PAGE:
Nesbitt Memorial Library Journal, Volume 6, Number 3, September, 1996 Page: 116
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Nesbitt Memorial Library Journal
prosperous settlement along the Navidad, and the huge plantation of Washington Green Lee
Foley, were henceforth to be in La Vaca County. Egypt and its area, with its prosperous
old plantations of the Mercers, Heards, Sutherlands, Menefees, John C. Clark, and
Alexander Jackson, and the comparatively new plantations belonging to John D. Newell
and Gideon G. Williams, were given over to Wharton County.2
With the county thus reduced in size, the commissioners court met on May 4,
1846 to reorganize the voting precincts. The next time they met, on August 24, 1846, they
resolved a dispute between William T. Townsend and William A. Naill over which of them
had been elected assessor and collector by setting a second election for September 3. At their
third meeting after being taken into the United States, the commissioners took up a long
delayed project, the construction of a courthouse. On October 14, 1846, they appointed Asa
Townsend, William T. Townsend, and William Bluford Dewees to look into the possibility
of securing subscriptions to build a courthouse. On January 30, 1847, the three-man
committee returned with their report, and with a proposal, submitted by N. H. Fisher, to
build a small, two-story, wooden courthouse for $950 within six months. Fisher's proposed
building was to contain the courtroom and an office for the district clerk on the first floor,
and two jury rooms and an office for the county clerk on the second floor. The
commissioners court immediately approved Fisher's proposal, appropriated $950 for the
construction, appointed another three-man committee, this one composed of Isam Tooke,
Robert Robson, and Kidder Walker, to supervise and inspect the construction as it
proceeded and to provide Fisher with funds as needed, and required of Fisher that he post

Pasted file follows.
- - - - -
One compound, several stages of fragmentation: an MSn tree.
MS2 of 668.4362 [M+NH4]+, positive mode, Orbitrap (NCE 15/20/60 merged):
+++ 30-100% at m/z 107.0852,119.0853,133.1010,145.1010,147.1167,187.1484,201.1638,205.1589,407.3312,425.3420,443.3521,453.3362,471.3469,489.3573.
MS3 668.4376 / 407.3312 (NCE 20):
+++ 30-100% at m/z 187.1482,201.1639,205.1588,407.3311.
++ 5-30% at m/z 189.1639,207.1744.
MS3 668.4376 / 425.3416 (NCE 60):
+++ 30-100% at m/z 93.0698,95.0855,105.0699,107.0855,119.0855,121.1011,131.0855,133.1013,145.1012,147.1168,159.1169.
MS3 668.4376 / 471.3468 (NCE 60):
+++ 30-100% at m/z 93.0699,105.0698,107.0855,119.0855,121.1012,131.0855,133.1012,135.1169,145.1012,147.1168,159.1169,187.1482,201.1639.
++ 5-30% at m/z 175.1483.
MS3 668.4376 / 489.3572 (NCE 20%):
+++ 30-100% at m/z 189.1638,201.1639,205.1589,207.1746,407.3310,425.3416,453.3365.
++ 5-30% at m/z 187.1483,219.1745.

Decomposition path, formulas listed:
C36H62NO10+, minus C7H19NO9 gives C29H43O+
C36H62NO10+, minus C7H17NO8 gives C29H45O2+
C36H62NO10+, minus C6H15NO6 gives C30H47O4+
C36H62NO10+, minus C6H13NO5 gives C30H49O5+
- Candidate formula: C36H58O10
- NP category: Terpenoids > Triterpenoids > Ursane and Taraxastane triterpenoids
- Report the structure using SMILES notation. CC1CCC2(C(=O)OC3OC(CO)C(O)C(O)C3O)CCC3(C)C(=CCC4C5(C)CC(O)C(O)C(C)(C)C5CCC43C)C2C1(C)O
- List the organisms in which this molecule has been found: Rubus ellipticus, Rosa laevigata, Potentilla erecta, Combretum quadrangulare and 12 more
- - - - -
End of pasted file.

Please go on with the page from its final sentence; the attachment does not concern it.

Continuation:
a bond of $1900. Fisher apparently completed the building within the specified six months.
Though no report of its completion has been found, on July 12, 1847, Fisher again appeared
in front of the commissioners, this time asking for another $65.50 to cover extra work he
had done on the courthouse. The commissioners gave him the money, almost certainly
signalling that he had completed his labors, and that therefore, for the first time, the county
owned a courthouse. Evidently, the completed building was somewhat different from the
one that Fisher had proposed. The courtroom, it seems, had been put on the second floor,
and the offices which eventually devolved to the county and district clerks on the ground
2 Hans Peter Nielsen Gammel, ed., The Laws of Texas 1822-1897 (Austin: The Gammel Book
Company, 1898), vol. 2, pp. 746-747, 1344-1345, 1355, 1394-1396, 1534-1535; Petition to the Congress of
the Republic to create Lavaca County, n. d. [c. 1841], Memorials and Petitions, Texas State Archives, Austin.
Colorado County Deed Records, Book E, pp. 38, 90, 91, 276, 280, 281, 287, and 324 chronicle the purchase
of plantations by Newell and Williams. La Vaca County eventually adopted the spelling Lavaca, and Hidesville
eventually became Hallettsville.
3 Colorado County Commissioners Court Minutes, Book 1, pp. 5, 9, 21, 30-32, 34-35. That the
building had been redesigned is indicated by actions of the commissioners court on January 11, 1848 and
February 19, 1849. On the earlier date, they rented a room on the second floor of the courthouse to Thomas
J. Neavitt for use as a school, stipulating that it must be vacated when it was required "for public uses." On the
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Nesbitt Memorial Library. Nesbitt Memorial Library Journal, Volume 6, Number 3, September, 1996, periodical, September 1996; Columbus, Texas. (texashistory.unt.edu/ark:/67531/metapth151398/m1/4/?q=nesbitt%20memorial%20library%20journal: accessed June 22, 2017), University of North Texas Libraries, The Portal to Texas History, texashistory.unt.edu; crediting Nesbitt Memorial Library.